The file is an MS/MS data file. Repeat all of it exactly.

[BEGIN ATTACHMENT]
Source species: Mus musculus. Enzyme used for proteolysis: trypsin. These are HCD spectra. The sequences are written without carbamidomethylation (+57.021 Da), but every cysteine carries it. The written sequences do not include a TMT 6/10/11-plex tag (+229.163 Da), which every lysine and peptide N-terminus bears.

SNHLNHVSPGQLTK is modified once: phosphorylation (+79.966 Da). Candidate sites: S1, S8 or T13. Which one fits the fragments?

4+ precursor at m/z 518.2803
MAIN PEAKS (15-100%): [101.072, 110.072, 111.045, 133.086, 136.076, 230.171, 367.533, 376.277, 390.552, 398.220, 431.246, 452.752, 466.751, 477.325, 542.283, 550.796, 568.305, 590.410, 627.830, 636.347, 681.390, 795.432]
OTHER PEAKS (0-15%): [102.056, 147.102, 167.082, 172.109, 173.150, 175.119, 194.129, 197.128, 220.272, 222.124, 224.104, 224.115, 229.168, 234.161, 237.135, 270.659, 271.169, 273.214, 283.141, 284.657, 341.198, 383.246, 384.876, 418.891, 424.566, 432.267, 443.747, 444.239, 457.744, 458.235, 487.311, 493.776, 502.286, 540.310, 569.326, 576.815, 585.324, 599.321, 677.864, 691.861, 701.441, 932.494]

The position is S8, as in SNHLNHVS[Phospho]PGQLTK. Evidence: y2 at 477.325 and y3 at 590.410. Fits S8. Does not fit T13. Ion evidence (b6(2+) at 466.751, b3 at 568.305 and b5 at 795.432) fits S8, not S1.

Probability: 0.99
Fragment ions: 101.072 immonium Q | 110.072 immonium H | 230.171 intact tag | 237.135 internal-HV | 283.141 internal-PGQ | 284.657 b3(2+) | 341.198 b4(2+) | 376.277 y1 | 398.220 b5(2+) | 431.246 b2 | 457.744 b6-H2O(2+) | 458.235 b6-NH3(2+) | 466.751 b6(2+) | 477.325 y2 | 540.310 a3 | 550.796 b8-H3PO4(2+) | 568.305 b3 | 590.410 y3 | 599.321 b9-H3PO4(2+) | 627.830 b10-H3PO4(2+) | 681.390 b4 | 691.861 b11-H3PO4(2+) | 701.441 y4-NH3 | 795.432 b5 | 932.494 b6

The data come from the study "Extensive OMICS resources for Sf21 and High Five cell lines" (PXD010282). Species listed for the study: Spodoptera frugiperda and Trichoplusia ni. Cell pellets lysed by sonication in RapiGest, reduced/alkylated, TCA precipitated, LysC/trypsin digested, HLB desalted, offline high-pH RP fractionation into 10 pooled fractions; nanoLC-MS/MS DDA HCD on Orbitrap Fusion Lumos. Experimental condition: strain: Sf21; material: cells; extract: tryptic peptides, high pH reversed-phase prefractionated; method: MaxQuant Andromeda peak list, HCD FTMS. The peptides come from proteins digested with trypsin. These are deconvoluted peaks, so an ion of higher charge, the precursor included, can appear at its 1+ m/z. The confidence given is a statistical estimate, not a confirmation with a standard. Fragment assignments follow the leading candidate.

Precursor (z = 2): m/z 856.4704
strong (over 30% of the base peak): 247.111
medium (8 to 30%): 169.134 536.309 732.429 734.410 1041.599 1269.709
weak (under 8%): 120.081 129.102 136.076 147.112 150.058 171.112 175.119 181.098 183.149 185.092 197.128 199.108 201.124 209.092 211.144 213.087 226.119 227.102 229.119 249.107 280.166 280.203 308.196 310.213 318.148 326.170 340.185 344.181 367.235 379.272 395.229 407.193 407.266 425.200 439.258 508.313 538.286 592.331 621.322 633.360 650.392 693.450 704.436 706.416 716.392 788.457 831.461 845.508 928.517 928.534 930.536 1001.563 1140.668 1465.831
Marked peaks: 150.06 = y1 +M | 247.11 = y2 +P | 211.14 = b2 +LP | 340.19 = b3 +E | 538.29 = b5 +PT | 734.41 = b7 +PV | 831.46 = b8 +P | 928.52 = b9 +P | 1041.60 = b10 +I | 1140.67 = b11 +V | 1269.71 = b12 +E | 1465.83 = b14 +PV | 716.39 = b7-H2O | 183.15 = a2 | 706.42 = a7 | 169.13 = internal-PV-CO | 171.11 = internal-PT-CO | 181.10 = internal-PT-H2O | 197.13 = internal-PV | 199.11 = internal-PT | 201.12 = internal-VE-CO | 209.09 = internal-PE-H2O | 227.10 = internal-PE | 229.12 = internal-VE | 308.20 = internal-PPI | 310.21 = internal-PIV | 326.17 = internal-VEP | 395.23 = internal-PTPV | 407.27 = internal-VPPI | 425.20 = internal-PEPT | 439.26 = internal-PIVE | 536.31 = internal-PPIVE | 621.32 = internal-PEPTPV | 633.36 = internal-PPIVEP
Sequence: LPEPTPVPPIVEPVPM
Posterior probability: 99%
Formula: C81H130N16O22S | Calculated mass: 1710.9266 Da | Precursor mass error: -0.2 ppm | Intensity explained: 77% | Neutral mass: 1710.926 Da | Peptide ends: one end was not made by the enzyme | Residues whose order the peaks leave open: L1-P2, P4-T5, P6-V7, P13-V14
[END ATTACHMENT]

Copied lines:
Source species: Mus musculus. Enzyme used for proteolysis: trypsin. These are HCD spectra. The sequences are written without carbamidomethylation (+57.021 Da), but every cysteine carries it. The written sequences do not include a TMT 6/10/11-plex tag (+229.163 Da), which every lysine and peptide N-terminus bears.

SNHLNHVSPGQLTK is modified once: phosphorylation (+79.966 Da). Candidate sites: S1, S8 or T13. Which one fits the fragments?

4+ precursor at m/z 518.2803
MAIN PEAKS (15-100%): [101.072, 110.072, 111.045, 133.086, 136.076, 230.171, 367.533, 376.277, 390.552, 398.220, 431.246, 452.752, 466.751, 477.325, 542.283, 550.796, 568.305, 590.410, 627.830, 636.347, 681.390, 795.432]
OTHER PEAKS (0-15%): [102.056, 147.102, 167.082, 172.109, 173.150, 175.119, 194.129, 197.128, 220.272, 222.124, 224.104, 224.115, 229.168, 234.161, 237.135, 270.659, 271.169, 273.214, 283.141, 284.657, 341.198, 383.246, 384.876, 418.891, 424.566, 432.267, 443.747, 444.239, 457.744, 458.235, 487.311, 493.776, 502.286, 540.310, 569.326, 576.815, 585.324, 599.321, 677.864, 691.861, 701.441, 932.494]

The position is S8, as in SNHLNHVS[Phospho]PGQLTK. Evidence: y2 at 477.325 and y3 at 590.410. Fits S8. Does not fit T13. Ion evidence (b6(2+) at 466.751, b3 at 568.305 and b5 at 795.432) fits S8, not S1.

Probability: 0.99
Fragment ions: 101.072 immonium Q | 110.072 immonium H | 230.171 intact tag | 237.135 internal-HV | 283.141 internal-PGQ | 284.657 b3(2+) | 341.198 b4(2+) | 376.277 y1 | 398.220 b5(2+) | 431.246 b2 | 457.744 b6-H2O(2+) | 458.235 b6-NH3(2+) | 466.751 b6(2+) | 477.325 y2 | 540.310 a3 | 550.796 b8-H3PO4(2+) | 568.305 b3 | 590.410 y3 | 599.321 b9-H3PO4(2+) | 627.830 b10-H3PO4(2+) | 681.390 b4 | 691.861 b11-H3PO4(2+) | 701.441 y4-NH3 | 795.432 b5 | 932.494 b6

The data come from the study "Extensive OMICS resources for Sf21 and High Five cell lines" (PXD010282). Species listed for the study: Spodoptera frugiperda and Trichoplusia ni. Cell pellets lysed by sonication in RapiGest, reduced/alkylated, TCA precipitated, LysC/trypsin digested, HLB desalted, offline high-pH RP fractionation into 10 pooled fractions; nanoLC-MS/MS DDA HCD on Orbitrap Fusion Lumos. Experimental condition: strain: Sf21; material: cells; extract: tryptic peptides, high pH reversed-phase prefractionated; method: MaxQuant Andromeda peak list, HCD FTMS. The peptides come from proteins digested with trypsin. These are deconvoluted peaks, so an ion of higher charge, the precursor included, can appear at its 1+ m/z. The confidence given is a statistical estimate, not a confirmation with a standard. Fragment assignments follow the leading candidate.

Precursor (z = 2): m/z 856.4704
strong (over 30% of the base peak): 247.111
medium (8 to 30%): 169.134 536.309 732.429 734.410 1041.599 1269.709
weak (under 8%): 120.081 129.102 136.076 147.112 150.058 171.112 175.119 181.098 183.149 185.092 197.128 199.108 201.124 209.092 211.144 213.087 226.119 227.102 229.119 249.107 280.166 280.203 308.196 310.213 318.148 326.170 340.185 344.181 367.235 379.272 395.229 407.193 407.266 425.200 439.258 508.313 538.286 592.331 621.322 633.360 650.392 693.450 704.436 706.416 716.392 788.457 831.461 845.508 928.517 928.534 930.536 1001.563 1140.668 1465.831
Marked peaks: 150.06 = y1 +M | 247.11 = y2 +P | 211.14 = b2 +LP | 340.19 = b3 +E | 538.29 = b5 +PT | 734.41 = b7 +PV | 831.46 = b8 +P | 928.52 = b9 +P | 1041.60 = b10 +I | 1140.67 = b11 +V | 1269.71 = b12 +E | 1465.83 = b14 +PV | 716.39 = b7-H2O | 183.15 = a2 | 706.42 = a7 | 169.13 = internal-PV-CO | 171.11 = internal-PT-CO | 181.10 = internal-PT-H2O | 197.13 = internal-PV | 199.11 = internal-PT | 201.12 = internal-VE-CO | 209.09 = internal-PE-H2O | 227.10 = internal-PE | 229.12 = internal-VE | 308.20 = internal-PPI | 310.21 = internal-PIV | 326.17 = internal-VEP | 395.23 = internal-PTPV | 407.27 = internal-VPPI | 425.20 = internal-PEPT | 439.26 = internal-PIVE | 536.31 = internal-PPIVE | 621.32 = internal-PEPTPV | 633.36 = internal-PPIVEP
Sequence: LPEPTPVPPIVEPVPM
Posterior probability: 99%
Formula: C81H130N16O22S | Calculated mass: 1710.9266 Da | Precursor mass error: -0.2 ppm | Intensity explained: 77% | Neutral mass: 1710.926 Da | Peptide ends: one end was not made by the enzyme | Residues whose order the peaks leave open: L1-P2, P4-T5, P6-V7, P13-V14